The executive committee of the Indian Stream Health Center in Colebrook, shown here last month, recently voted to support a pay scale that provides a “livable wage” to the Center's employees. (JOHN KOZIOL/UNION LEADER CORRESPONDENT)
Colebrook health center pays 'livable wage'
COLEBROOK —The Indian Stream Health Center recently decided to offer employees at least $15 per hour as it contends with an industry-wide shortage of skilled workers.
Located within the shadow of Upper Connecticut Valley Hospital, the ISHC is a federally qualified health center that annually provides services to some 8,000 patients from Coos County and surrounding areas of Maine, Vermont and Canada — regardless of their ability to pay.
ISHC has seven medical-health providers, five behavioral-health providers, a pharmacist and more than 50 other full-time employees.
“What we’re basically saying is that we want to be an employer of choice,” ISHC board president Gail Fisher said Wednesday. “We feel that a livable wage is $15 an hour,” she said, citing worker expenses such as child care, food, shelter, transportation and medical coverage.
This wage, which is already possible under ISHC’s existing wage scale, will help keep workers in the North Country and at ISHC, said Fisher, “and by retaining people you get better quality health care.”
ISHC CEO Jonathan Brown said the wage standard will help the health center prepare for the future.
“We’re in a health-care environment, where, if I look out for the next five, 10, 15, 20 years, there’s a physician shortage, a nursing shortage, so recruitment is tough now and it’s extra tough in Colebrook, N.H., and it may be darn near impossible in 2020,” he said.
Brown, who began working at ISHC almost a decade ago in its information technology department, remembers making $30,000 a year back then and living paycheck to paycheck while providing for his family.
“So I’ve been there and I’m not far removed from being in that position, so personally I’m driven to ensure, as the CEO, that we are paying people a livable wage,” Brown said. “We ask so much of our people and financial stresses really wear on the performance, the attitude and general success of a person.”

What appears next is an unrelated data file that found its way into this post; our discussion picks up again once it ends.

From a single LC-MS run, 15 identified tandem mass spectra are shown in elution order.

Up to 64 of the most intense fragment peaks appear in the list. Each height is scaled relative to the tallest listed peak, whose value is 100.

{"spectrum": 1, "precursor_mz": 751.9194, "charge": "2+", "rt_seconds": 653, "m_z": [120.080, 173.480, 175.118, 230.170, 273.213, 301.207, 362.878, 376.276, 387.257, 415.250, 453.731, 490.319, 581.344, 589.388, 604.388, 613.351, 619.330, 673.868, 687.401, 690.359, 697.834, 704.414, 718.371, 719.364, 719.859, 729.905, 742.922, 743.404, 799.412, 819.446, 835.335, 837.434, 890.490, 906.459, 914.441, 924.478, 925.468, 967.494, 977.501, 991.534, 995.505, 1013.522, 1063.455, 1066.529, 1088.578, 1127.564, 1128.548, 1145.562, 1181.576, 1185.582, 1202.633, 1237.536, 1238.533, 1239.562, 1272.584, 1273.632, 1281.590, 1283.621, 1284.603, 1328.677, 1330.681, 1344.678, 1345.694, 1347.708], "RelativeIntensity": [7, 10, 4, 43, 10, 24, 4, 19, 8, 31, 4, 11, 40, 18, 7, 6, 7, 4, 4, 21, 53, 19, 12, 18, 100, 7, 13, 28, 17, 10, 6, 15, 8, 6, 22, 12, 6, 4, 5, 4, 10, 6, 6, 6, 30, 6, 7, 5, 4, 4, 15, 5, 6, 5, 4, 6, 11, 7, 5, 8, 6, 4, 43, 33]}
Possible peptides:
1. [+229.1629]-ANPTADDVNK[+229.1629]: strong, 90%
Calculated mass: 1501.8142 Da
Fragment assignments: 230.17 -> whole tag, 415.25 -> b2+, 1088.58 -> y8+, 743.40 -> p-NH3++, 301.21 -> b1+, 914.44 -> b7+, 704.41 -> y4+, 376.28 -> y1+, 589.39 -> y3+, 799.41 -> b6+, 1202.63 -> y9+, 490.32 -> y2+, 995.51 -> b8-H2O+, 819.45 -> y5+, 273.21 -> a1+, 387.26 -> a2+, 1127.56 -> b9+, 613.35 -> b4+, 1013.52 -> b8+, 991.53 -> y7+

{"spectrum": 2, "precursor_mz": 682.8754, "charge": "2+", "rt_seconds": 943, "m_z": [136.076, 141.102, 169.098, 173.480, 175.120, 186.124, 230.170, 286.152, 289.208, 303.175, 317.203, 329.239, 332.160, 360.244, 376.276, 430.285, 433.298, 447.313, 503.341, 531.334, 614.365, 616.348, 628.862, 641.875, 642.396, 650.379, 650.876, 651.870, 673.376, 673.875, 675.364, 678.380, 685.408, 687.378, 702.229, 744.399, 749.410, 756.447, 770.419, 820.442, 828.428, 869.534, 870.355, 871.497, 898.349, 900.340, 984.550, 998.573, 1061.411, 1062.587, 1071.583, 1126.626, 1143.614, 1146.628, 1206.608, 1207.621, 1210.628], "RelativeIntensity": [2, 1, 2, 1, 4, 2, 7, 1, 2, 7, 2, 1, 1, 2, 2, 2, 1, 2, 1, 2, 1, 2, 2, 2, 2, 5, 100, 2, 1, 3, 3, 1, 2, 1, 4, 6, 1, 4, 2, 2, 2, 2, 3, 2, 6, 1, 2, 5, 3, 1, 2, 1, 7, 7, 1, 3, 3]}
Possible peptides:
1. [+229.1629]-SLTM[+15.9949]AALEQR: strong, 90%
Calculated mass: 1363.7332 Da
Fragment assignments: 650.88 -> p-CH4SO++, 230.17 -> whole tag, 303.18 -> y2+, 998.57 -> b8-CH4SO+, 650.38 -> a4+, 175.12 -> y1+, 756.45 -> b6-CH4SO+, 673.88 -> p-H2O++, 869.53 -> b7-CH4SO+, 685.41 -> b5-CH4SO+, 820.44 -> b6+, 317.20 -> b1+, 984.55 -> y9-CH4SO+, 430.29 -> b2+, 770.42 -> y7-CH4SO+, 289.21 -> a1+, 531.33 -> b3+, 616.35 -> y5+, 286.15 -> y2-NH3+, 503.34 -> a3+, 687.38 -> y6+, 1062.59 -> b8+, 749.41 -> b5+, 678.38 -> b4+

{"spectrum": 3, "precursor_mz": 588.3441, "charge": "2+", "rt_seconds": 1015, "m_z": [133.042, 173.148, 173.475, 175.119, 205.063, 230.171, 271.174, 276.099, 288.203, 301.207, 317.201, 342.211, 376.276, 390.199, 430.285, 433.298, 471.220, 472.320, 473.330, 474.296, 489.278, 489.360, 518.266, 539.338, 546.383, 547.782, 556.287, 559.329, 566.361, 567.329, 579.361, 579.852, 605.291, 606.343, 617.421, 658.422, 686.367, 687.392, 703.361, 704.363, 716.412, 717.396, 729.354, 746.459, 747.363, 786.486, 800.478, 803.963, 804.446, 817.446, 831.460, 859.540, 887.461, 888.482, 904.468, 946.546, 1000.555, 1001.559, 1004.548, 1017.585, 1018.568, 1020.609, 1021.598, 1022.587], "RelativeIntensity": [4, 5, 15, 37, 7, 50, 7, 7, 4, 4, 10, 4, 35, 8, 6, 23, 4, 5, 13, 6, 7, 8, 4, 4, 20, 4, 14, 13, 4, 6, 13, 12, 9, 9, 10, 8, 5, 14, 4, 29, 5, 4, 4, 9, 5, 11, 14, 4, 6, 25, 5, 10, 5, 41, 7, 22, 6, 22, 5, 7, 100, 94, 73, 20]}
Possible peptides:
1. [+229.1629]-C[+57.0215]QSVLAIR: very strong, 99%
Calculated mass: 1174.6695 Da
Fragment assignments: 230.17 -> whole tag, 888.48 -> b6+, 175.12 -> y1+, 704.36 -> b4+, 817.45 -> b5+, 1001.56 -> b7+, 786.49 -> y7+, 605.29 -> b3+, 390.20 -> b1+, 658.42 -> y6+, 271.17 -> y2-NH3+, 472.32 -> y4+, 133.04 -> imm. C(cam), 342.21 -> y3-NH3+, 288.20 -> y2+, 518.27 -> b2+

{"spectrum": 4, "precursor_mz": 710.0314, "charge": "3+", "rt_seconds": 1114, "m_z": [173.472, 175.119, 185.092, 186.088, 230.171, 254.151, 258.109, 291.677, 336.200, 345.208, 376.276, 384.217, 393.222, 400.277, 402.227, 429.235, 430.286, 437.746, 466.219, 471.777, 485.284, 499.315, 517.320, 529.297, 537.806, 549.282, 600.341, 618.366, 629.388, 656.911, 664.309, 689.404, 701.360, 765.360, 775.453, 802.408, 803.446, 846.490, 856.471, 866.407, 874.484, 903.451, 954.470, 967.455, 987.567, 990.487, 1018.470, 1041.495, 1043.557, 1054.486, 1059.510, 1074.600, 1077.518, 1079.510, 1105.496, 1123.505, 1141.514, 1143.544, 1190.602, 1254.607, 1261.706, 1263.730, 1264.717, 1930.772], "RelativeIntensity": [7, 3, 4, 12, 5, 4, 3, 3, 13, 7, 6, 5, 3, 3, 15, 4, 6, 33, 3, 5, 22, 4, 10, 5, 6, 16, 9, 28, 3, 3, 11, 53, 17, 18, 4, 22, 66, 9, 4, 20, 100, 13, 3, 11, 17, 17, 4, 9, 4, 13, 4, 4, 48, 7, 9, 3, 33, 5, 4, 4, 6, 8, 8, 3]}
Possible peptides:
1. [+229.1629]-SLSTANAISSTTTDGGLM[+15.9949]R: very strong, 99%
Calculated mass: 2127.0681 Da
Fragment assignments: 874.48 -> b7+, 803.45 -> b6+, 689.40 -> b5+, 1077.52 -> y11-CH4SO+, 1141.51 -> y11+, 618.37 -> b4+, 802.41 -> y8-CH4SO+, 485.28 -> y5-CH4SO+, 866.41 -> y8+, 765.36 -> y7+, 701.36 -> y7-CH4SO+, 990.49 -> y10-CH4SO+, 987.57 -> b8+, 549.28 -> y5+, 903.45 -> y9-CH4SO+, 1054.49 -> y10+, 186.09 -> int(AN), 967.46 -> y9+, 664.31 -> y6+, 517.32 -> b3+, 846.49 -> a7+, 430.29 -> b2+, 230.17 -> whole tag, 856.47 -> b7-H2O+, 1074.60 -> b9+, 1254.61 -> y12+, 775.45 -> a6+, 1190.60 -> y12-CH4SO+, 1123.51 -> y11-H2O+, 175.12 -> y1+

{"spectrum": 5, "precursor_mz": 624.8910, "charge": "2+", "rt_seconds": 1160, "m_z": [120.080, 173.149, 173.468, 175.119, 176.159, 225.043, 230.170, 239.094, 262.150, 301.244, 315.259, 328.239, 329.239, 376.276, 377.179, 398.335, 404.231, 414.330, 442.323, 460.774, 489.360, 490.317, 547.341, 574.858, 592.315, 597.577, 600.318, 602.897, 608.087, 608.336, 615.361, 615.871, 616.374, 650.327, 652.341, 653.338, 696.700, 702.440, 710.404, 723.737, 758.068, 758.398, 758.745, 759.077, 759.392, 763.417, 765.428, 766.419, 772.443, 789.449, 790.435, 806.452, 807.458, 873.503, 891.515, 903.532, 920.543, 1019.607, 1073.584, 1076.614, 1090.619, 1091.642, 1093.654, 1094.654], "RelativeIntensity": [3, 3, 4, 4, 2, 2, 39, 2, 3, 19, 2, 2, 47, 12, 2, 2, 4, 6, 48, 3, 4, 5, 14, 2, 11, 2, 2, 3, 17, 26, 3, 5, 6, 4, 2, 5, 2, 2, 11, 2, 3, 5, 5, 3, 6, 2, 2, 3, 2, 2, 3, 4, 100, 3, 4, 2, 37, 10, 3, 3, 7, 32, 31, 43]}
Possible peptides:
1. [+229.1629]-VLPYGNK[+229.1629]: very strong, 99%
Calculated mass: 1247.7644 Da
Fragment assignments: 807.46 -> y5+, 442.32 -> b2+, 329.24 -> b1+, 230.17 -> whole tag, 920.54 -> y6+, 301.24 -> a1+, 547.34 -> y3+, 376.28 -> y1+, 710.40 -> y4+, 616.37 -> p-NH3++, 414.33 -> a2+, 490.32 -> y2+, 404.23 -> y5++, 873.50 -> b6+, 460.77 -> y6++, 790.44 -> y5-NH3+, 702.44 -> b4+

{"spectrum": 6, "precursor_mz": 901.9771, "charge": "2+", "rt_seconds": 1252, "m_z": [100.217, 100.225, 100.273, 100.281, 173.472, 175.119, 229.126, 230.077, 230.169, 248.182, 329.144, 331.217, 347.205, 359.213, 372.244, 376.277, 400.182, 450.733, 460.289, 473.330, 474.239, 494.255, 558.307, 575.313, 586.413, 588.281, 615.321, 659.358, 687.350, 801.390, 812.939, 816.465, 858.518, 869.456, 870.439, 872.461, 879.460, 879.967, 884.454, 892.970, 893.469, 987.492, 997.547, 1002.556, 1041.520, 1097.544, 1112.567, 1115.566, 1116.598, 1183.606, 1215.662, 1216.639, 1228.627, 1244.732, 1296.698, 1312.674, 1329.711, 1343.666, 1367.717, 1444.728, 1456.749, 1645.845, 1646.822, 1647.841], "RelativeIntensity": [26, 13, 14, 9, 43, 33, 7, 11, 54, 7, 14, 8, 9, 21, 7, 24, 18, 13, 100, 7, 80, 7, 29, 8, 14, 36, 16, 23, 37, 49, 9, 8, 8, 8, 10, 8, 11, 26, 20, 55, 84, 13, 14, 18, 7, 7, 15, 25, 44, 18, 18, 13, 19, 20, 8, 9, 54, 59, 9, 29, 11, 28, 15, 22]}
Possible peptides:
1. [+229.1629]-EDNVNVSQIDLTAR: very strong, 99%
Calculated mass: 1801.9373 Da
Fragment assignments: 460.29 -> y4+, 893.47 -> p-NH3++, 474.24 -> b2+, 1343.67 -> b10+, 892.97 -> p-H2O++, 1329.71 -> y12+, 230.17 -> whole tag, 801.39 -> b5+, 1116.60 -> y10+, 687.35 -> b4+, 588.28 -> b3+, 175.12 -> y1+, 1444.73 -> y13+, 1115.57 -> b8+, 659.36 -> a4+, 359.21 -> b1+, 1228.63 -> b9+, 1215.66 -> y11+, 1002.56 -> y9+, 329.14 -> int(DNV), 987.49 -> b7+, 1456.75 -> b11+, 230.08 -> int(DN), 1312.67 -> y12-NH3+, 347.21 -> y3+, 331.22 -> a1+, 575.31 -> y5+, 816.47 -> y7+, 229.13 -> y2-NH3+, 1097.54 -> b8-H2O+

Brown expects that ISHC will see a reduction in its profit margin by adopting the measure, but he also believes that “it is going to save us money long term in recruitment fees” and will also increase morale and workforce productivity.
For new employees, ISHC’s wage may begin at $14 or $14.50 per hour and increase to $15 after a monthslong introductory period. Brown doesn’t expect that wages will be adjusted retroactively for current employees and noted that some positions, because they require more education and experience, will pay more.
The livable wage “is a baseline we believe in” but not a huge leap in terms of the number of people who will be affected, he said. The bigger leap, said Brown, “is the ideology to make this change.”
While ISHC may be among the first in the North Country to offer a livable wage, the idea is not new in New Hampshire.
Last year, the Monadnock Living Wage Group, which describes itself as a coalition of leaders in the fields of business, faith, social service, nonprofit services, government and education, identified “the wage/income gap as a key opportunity to work together to make the Monadnock Region a healthier place to live, learn, work, play and heal.”
The group said that 29 percent of households in the Monadnock Region make less than $25,000 per year, which means “their hourly wage is inadequate to maintain a safe and decent standard of living.”
When workers earn less than a living wage, which the group said was $15 per hour, “economic development, personal health and employee productivity are all sacrificed.”
Seven Monadnock Region businesses have pledged to pay all employees a living wage by 2020, according to the coalition. They include Deep Roots Massage and Bodywork, the Greater Keene Chamber of Commerce, Keene Housing, The Insurance Source, Tree-Free Greetings, W.S. Badger Co. and Antioch New England Graduate School.